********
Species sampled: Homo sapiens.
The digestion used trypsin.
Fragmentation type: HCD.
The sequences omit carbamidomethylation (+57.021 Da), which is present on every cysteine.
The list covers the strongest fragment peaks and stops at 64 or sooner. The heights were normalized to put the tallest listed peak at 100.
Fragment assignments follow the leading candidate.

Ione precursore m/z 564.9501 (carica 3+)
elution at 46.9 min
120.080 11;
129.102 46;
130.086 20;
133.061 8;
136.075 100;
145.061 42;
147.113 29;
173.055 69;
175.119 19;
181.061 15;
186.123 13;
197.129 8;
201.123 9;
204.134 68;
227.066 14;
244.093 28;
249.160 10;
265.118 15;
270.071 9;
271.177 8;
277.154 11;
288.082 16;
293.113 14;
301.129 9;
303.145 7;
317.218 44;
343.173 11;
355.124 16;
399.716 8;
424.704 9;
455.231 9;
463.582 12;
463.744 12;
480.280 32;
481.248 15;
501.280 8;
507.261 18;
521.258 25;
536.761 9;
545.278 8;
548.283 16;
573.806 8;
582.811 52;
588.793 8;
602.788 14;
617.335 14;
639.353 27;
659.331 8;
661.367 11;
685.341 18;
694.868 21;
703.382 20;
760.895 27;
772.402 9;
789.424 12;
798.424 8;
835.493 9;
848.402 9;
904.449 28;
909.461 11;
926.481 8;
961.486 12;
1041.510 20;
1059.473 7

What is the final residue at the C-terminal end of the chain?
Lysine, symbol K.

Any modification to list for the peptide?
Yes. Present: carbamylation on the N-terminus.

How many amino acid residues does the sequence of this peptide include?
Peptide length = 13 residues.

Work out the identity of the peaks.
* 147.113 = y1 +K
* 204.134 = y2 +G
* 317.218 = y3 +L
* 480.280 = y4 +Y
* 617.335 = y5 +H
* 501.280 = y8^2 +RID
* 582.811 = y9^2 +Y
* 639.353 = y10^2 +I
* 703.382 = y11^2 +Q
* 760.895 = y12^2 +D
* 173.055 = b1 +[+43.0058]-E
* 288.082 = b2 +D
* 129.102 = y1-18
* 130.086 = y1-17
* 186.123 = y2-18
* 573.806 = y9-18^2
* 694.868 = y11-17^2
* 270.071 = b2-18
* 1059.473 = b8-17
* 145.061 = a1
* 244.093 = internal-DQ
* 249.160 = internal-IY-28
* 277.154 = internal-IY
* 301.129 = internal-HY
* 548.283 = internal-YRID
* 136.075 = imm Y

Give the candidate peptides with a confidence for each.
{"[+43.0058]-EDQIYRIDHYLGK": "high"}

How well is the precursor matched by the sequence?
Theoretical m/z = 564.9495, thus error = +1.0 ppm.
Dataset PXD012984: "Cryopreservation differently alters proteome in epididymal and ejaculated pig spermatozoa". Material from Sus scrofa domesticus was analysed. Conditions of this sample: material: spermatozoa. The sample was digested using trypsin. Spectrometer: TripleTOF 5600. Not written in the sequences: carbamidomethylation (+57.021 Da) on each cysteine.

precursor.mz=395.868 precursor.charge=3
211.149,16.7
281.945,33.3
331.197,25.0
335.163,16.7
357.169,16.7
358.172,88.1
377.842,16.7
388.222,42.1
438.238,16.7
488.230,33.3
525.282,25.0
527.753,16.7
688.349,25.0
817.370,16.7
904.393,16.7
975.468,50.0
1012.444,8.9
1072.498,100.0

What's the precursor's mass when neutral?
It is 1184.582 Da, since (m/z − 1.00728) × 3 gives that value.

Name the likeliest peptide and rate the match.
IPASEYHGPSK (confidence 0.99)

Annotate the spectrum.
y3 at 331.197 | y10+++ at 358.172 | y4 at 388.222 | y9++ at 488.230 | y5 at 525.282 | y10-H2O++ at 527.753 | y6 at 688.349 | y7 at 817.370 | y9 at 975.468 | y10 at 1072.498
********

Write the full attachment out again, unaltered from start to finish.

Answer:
Species sampled: Homo sapiens.
The digestion used trypsin.
Fragmentation type: HCD.
The sequences omit carbamidomethylation (+57.021 Da), which is present on every cysteine.
The list covers the strongest fragment peaks and stops at 64 or sooner. The heights were normalized to put the tallest listed peak at 100.
Fragment assignments follow the leading candidate.

Ione precursore m/z 564.9501 (carica 3+)
elution at 46.9 min
120.080 11;
129.102 46;
130.086 20;
133.061 8;
136.075 100;
145.061 42;
147.113 29;
173.055 69;
175.119 19;
181.061 15;
186.123 13;
197.129 8;
201.123 9;
204.134 68;
227.066 14;
244.093 28;
249.160 10;
265.118 15;
270.071 9;
271.177 8;
277.154 11;
288.082 16;
293.113 14;
301.129 9;
303.145 7;
317.218 44;
343.173 11;
355.124 16;
399.716 8;
424.704 9;
455.231 9;
463.582 12;
463.744 12;
480.280 32;
481.248 15;
501.280 8;
507.261 18;
521.258 25;
536.761 9;
545.278 8;
548.283 16;
573.806 8;
582.811 52;
588.793 8;
602.788 14;
617.335 14;
639.353 27;
659.331 8;
661.367 11;
685.341 18;
694.868 21;
703.382 20;
760.895 27;
772.402 9;
789.424 12;
798.424 8;
835.493 9;
848.402 9;
904.449 28;
909.461 11;
926.481 8;
961.486 12;
1041.510 20;
1059.473 7

What is the final residue at the C-terminal end of the chain?
Lysine, symbol K.

Any modification to list for the peptide?
Yes. Present: carbamylation on the N-terminus.

How many amino acid residues does the sequence of this peptide include?
Peptide length = 13 residues.

Work out the identity of the peaks.
* 147.113 = y1 +K
* 204.134 = y2 +G
* 317.218 = y3 +L
* 480.280 = y4 +Y
* 617.335 = y5 +H
* 501.280 = y8^2 +RID
* 582.811 = y9^2 +Y
* 639.353 = y10^2 +I
* 703.382 = y11^2 +Q
* 760.895 = y12^2 +D
* 173.055 = b1 +[+43.0058]-E
* 288.082 = b2 +D
* 129.102 = y1-18
* 130.086 = y1-17
* 186.123 = y2-18
* 573.806 = y9-18^2
* 694.868 = y11-17^2
* 270.071 = b2-18
* 1059.473 = b8-17
* 145.061 = a1
* 244.093 = internal-DQ
* 249.160 = internal-IY-28
* 277.154 = internal-IY
* 301.129 = internal-HY
* 548.283 = internal-YRID
* 136.075 = imm Y

Give the candidate peptides with a confidence for each.
{"[+43.0058]-EDQIYRIDHYLGK": "high"}

How well is the precursor matched by the sequence?
Theoretical m/z = 564.9495, thus error = +1.0 ppm.
Dataset PXD012984: "Cryopreservation differently alters proteome in epididymal and ejaculated pig spermatozoa". Material from Sus scrofa domesticus was analysed. Conditions of this sample: material: spermatozoa. The sample was digested using trypsin. Spectrometer: TripleTOF 5600. Not written in the sequences: carbamidomethylation (+57.021 Da) on each cysteine.

precursor.mz=395.868 precursor.charge=3
211.149,16.7
281.945,33.3
331.197,25.0
335.163,16.7
357.169,16.7
358.172,88.1
377.842,16.7
388.222,42.1
438.238,16.7
488.230,33.3
525.282,25.0
527.753,16.7
688.349,25.0
817.370,16.7
904.393,16.7
975.468,50.0
1012.444,8.9
1072.498,100.0

What's the precursor's mass when neutral?
It is 1184.582 Da, since (m/z − 1.00728) × 3 gives that value.

Name the likeliest peptide and rate the match.
IPASEYHGPSK (confidence 0.99)

Annotate the spectrum.
y3 at 331.197 | y10+++ at 358.172 | y4 at 388.222 | y9++ at 488.230 | y5 at 525.282 | y10-H2O++ at 527.753 | y6 at 688.349 | y7 at 817.370 | y9 at 975.468 | y10 at 1072.498